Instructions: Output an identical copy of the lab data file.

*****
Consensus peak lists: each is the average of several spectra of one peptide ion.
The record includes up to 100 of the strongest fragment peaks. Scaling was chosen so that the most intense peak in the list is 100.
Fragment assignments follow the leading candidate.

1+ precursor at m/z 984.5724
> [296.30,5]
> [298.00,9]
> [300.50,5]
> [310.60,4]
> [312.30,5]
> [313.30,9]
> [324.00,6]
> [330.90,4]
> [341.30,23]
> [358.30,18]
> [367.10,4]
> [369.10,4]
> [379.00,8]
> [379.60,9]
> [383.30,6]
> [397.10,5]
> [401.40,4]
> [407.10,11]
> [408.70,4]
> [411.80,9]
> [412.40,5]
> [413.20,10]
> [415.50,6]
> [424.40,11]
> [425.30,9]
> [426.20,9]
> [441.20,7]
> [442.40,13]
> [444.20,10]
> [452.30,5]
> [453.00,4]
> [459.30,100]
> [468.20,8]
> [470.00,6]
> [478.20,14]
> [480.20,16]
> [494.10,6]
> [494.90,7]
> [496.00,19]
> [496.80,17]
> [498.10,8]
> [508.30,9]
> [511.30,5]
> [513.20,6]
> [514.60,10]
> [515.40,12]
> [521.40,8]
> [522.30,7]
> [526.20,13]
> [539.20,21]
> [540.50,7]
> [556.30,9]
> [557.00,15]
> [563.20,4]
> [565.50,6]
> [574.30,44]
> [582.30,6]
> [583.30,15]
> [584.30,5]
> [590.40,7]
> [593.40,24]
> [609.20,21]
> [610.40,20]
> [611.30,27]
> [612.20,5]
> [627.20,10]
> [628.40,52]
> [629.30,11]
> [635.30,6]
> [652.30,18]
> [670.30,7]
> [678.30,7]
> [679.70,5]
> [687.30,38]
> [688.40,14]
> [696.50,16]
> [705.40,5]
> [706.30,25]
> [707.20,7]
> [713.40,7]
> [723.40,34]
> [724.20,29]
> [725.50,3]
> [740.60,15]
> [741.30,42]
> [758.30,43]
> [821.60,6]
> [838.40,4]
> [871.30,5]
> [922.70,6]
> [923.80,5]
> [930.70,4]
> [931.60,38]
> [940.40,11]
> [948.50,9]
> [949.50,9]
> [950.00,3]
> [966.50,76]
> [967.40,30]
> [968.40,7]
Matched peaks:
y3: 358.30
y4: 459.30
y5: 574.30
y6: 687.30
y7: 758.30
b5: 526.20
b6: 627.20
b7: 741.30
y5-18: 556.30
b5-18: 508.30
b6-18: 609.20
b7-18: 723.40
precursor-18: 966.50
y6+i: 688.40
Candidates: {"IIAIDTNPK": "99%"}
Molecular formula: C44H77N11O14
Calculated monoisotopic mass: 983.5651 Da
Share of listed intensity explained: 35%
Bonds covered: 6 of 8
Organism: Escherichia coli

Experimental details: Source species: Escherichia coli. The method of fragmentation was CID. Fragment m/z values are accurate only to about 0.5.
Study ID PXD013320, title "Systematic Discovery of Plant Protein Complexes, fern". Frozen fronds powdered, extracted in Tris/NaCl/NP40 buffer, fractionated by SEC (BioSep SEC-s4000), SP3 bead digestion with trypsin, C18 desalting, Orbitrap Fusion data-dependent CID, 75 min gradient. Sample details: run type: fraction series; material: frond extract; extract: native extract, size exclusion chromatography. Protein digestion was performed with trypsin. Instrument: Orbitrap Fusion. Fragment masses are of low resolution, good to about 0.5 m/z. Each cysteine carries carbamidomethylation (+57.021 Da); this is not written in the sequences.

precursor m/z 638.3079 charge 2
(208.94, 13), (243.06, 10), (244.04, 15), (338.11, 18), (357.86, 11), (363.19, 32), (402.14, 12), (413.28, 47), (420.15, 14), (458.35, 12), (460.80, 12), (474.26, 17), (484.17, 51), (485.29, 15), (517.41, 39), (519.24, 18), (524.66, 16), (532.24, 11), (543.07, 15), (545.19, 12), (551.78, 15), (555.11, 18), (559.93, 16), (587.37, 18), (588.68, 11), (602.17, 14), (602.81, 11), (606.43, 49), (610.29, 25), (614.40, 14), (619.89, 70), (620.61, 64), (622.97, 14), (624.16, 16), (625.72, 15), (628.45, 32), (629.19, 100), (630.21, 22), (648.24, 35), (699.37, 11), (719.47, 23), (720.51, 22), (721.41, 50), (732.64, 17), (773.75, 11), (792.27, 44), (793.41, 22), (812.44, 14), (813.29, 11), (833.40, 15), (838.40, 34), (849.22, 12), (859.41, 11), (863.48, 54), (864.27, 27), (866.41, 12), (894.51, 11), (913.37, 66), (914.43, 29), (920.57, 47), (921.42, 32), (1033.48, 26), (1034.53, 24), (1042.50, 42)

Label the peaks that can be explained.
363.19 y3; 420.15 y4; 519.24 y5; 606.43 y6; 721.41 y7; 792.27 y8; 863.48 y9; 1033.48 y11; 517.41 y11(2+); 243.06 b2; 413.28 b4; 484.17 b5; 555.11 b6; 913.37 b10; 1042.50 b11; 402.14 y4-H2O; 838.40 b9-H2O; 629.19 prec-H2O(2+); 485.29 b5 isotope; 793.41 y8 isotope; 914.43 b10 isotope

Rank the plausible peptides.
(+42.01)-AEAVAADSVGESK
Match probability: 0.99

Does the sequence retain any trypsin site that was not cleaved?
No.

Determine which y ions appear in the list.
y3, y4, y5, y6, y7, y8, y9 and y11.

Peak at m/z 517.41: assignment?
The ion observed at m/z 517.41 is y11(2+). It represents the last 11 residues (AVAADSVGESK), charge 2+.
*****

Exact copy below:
Consensus peak lists: each is the average of several spectra of one peptide ion.
The record includes up to 100 of the strongest fragment peaks. Scaling was chosen so that the most intense peak in the list is 100.
Fragment assignments follow the leading candidate.

1+ precursor at m/z 984.5724
> [296.30,5]
> [298.00,9]
> [300.50,5]
> [310.60,4]
> [312.30,5]
> [313.30,9]
> [324.00,6]
> [330.90,4]
> [341.30,23]
> [358.30,18]
> [367.10,4]
> [369.10,4]
> [379.00,8]
> [379.60,9]
> [383.30,6]
> [397.10,5]
> [401.40,4]
> [407.10,11]
> [408.70,4]
> [411.80,9]
> [412.40,5]
> [413.20,10]
> [415.50,6]
> [424.40,11]
> [425.30,9]
> [426.20,9]
> [441.20,7]
> [442.40,13]
> [444.20,10]
> [452.30,5]
> [453.00,4]
> [459.30,100]
> [468.20,8]
> [470.00,6]
> [478.20,14]
> [480.20,16]
> [494.10,6]
> [494.90,7]
> [496.00,19]
> [496.80,17]
> [498.10,8]
> [508.30,9]
> [511.30,5]
> [513.20,6]
> [514.60,10]
> [515.40,12]
> [521.40,8]
> [522.30,7]
> [526.20,13]
> [539.20,21]
> [540.50,7]
> [556.30,9]
> [557.00,15]
> [563.20,4]
> [565.50,6]
> [574.30,44]
> [582.30,6]
> [583.30,15]
> [584.30,5]
> [590.40,7]
> [593.40,24]
> [609.20,21]
> [610.40,20]
> [611.30,27]
> [612.20,5]
> [627.20,10]
> [628.40,52]
> [629.30,11]
> [635.30,6]
> [652.30,18]
> [670.30,7]
> [678.30,7]
> [679.70,5]
> [687.30,38]
> [688.40,14]
> [696.50,16]
> [705.40,5]
> [706.30,25]
> [707.20,7]
> [713.40,7]
> [723.40,34]
> [724.20,29]
> [725.50,3]
> [740.60,15]
> [741.30,42]
> [758.30,43]
> [821.60,6]
> [838.40,4]
> [871.30,5]
> [922.70,6]
> [923.80,5]
> [930.70,4]
> [931.60,38]
> [940.40,11]
> [948.50,9]
> [949.50,9]
> [950.00,3]
> [966.50,76]
> [967.40,30]
> [968.40,7]
Matched peaks:
y3: 358.30
y4: 459.30
y5: 574.30
y6: 687.30
y7: 758.30
b5: 526.20
b6: 627.20
b7: 741.30
y5-18: 556.30
b5-18: 508.30
b6-18: 609.20
b7-18: 723.40
precursor-18: 966.50
y6+i: 688.40
Candidates: {"IIAIDTNPK": "99%"}
Molecular formula: C44H77N11O14
Calculated monoisotopic mass: 983.5651 Da
Share of listed intensity explained: 35%
Bonds covered: 6 of 8
Organism: Escherichia coli

Experimental details: Source species: Escherichia coli. The method of fragmentation was CID. Fragment m/z values are accurate only to about 0.5.
Study ID PXD013320, title "Systematic Discovery of Plant Protein Complexes, fern". Frozen fronds powdered, extracted in Tris/NaCl/NP40 buffer, fractionated by SEC (BioSep SEC-s4000), SP3 bead digestion with trypsin, C18 desalting, Orbitrap Fusion data-dependent CID, 75 min gradient. Sample details: run type: fraction series; material: frond extract; extract: native extract, size exclusion chromatography. Protein digestion was performed with trypsin. Instrument: Orbitrap Fusion. Fragment masses are of low resolution, good to about 0.5 m/z. Each cysteine carries carbamidomethylation (+57.021 Da); this is not written in the sequences.

precursor m/z 638.3079 charge 2
(208.94, 13), (243.06, 10), (244.04, 15), (338.11, 18), (357.86, 11), (363.19, 32), (402.14, 12), (413.28, 47), (420.15, 14), (458.35, 12), (460.80, 12), (474.26, 17), (484.17, 51), (485.29, 15), (517.41, 39), (519.24, 18), (524.66, 16), (532.24, 11), (543.07, 15), (545.19, 12), (551.78, 15), (555.11, 18), (559.93, 16), (587.37, 18), (588.68, 11), (602.17, 14), (602.81, 11), (606.43, 49), (610.29, 25), (614.40, 14), (619.89, 70), (620.61, 64), (622.97, 14), (624.16, 16), (625.72, 15), (628.45, 32), (629.19, 100), (630.21, 22), (648.24, 35), (699.37, 11), (719.47, 23), (720.51, 22), (721.41, 50), (732.64, 17), (773.75, 11), (792.27, 44), (793.41, 22), (812.44, 14), (813.29, 11), (833.40, 15), (838.40, 34), (849.22, 12), (859.41, 11), (863.48, 54), (864.27, 27), (866.41, 12), (894.51, 11), (913.37, 66), (914.43, 29), (920.57, 47), (921.42, 32), (1033.48, 26), (1034.53, 24), (1042.50, 42)

Label the peaks that can be explained.
363.19 y3; 420.15 y4; 519.24 y5; 606.43 y6; 721.41 y7; 792.27 y8; 863.48 y9; 1033.48 y11; 517.41 y11(2+); 243.06 b2; 413.28 b4; 484.17 b5; 555.11 b6; 913.37 b10; 1042.50 b11; 402.14 y4-H2O; 838.40 b9-H2O; 629.19 prec-H2O(2+); 485.29 b5 isotope; 793.41 y8 isotope; 914.43 b10 isotope

Rank the plausible peptides.
(+42.01)-AEAVAADSVGESK
Match probability: 0.99

Does the sequence retain any trypsin site that was not cleaved?
No.

Determine which y ions appear in the list.
y3, y4, y5, y6, y7, y8, y9 and y11.

Peak at m/z 517.41: assignment?
The ion observed at m/z 517.41 is y11(2+). It represents the last 11 residues (AVAADSVGESK), charge 2+.